There are over a 100,000 foster children eligible for and waiting to be adopted. Approximately 50,000 kids are adopted from the foster care system each year.

Every year, about 23,000 children age out of foster care without finding a permanent family. This is tragic for many reasons: Only 2% of children who age out of foster care will go on to get a college education, and 75-80% of the prison population comprises adults who were in the foster care system at some point on their childhood.


Now imagine again, if we didn't have access to abortion and women were forced to carry unwanted children to term and then leave them to be adopted. 1.2 million more children, waiting for 100,000 people to want them.

I'm not pro-abortion. I don't think anyone is. It's Pro-choice.
But how can one be pro-life, without considering what would happen to that life after birth? Are pro-lifers lining up to adopt babies? To become foster parents? Maybe volunteer at the local shelter, food bank or prison?

I think if you want to protect life you should be pro-contraceptives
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(no subject) [Jan. 26th, 2017|10:39 pm]
sprockets, sockets, grommets & gaskets
My coworker K, with whom I run mad scientist hut, is mostly a nice guy, but he picks on one of my other coworkers, P, in the clever pranks way as a result of ideology differences.
K had a fire detector in his office -- well, several, because he likes radioactive stuff. One was chirping and driving me somewhat crazy because the chirp from a distance sounded like someone ringing the doorbell at the locked front door and I'd keep walking up there to let them in. I mentioned it and K looked surprised: he can't hear very well because of years spent on loud test floors/manufacturing sites. Anyway, he got a sneaky expression and I figured he was going to hide it in P's office.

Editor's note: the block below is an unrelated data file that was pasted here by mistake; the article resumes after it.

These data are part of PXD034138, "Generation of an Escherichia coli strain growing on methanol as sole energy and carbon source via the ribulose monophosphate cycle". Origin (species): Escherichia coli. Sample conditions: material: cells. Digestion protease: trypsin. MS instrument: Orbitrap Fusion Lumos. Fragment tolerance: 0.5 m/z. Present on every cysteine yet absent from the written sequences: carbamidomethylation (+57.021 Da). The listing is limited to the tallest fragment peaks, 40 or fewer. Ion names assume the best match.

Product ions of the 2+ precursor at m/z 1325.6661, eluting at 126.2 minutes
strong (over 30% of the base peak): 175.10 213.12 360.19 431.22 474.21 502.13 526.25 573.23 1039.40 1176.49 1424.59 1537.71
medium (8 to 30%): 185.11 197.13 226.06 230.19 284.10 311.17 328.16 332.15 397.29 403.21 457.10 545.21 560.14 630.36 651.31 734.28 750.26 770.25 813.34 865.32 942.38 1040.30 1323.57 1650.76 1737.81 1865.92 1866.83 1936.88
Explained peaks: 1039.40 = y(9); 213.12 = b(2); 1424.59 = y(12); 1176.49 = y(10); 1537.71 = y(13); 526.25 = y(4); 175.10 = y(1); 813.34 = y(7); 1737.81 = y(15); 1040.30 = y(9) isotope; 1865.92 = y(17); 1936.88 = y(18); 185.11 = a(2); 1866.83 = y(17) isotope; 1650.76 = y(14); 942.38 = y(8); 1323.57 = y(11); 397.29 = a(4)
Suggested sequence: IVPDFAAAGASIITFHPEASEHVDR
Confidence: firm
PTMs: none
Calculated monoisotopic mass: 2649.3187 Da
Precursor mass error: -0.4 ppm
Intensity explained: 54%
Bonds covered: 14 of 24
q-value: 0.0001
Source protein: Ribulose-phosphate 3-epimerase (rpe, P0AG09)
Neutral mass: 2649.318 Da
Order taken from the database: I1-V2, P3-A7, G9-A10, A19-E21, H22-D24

Sure enough, P was standing around yesterday staring at his office. I said "let me guess, a high pitched chirp every minute or so." He said YES! I told him that there was a fire detector hidden somewhere.
It took him six hours of off-and-on searching to find it, inside/beneath the paper filter of an unused coffee machine he had sitting under his desk waiting for him to rip out the heating element and reuse it for a warming bath for etching circuit boards.

Today, our new manager^3 showed up, and tomorrow our new manager^4 shows up. Lots of fancy clothes. Lots of people on their best behavior. I'm walking around and see our manager^2 and one of the other department managers poking around in K's office, and knowing that K is off in Phoenix for the week, and being his closest friend there, I'm kinda curious, so I go stick my head in. D, our manager^2, says "there's this odd loud irritating sound and we think it's from in here." I'm all "an intermittent high-pitched chirp?" He says "YES!" and then stares at me.
quick thinking time. I don't want to get anyone in trouble.
I say "K sometimes has some old smoke detectors in his cabinet. Maybe one of them is dying."
They're both "...why does he have old smoke detectors?"
I resist saying "because he's an engineer and keeps EVERYTHING" and instead mention that they both remember he has a geiger counter that he loans out to people for checking if their basements have lots of radon, and a smoke detector is a good way to test a geiger counter.
I also assure them that I can find and shut up the beeping. So they go away, I close the door to quiet it down, and run off to find P.
"Where did you hide the smoke alarm?"
"I hid it somewhere really annoying!"
"Well, we have to go get it asap." I explain that manager^3's temp office is right next to K's. P doesn't quite go white but he's a very, very nervous guy. So we run in there, close the door, pull out a filing cabinet, and have to turn it halfway over, where he's taped the smoke detector into a recess on the bottom of the cabinet.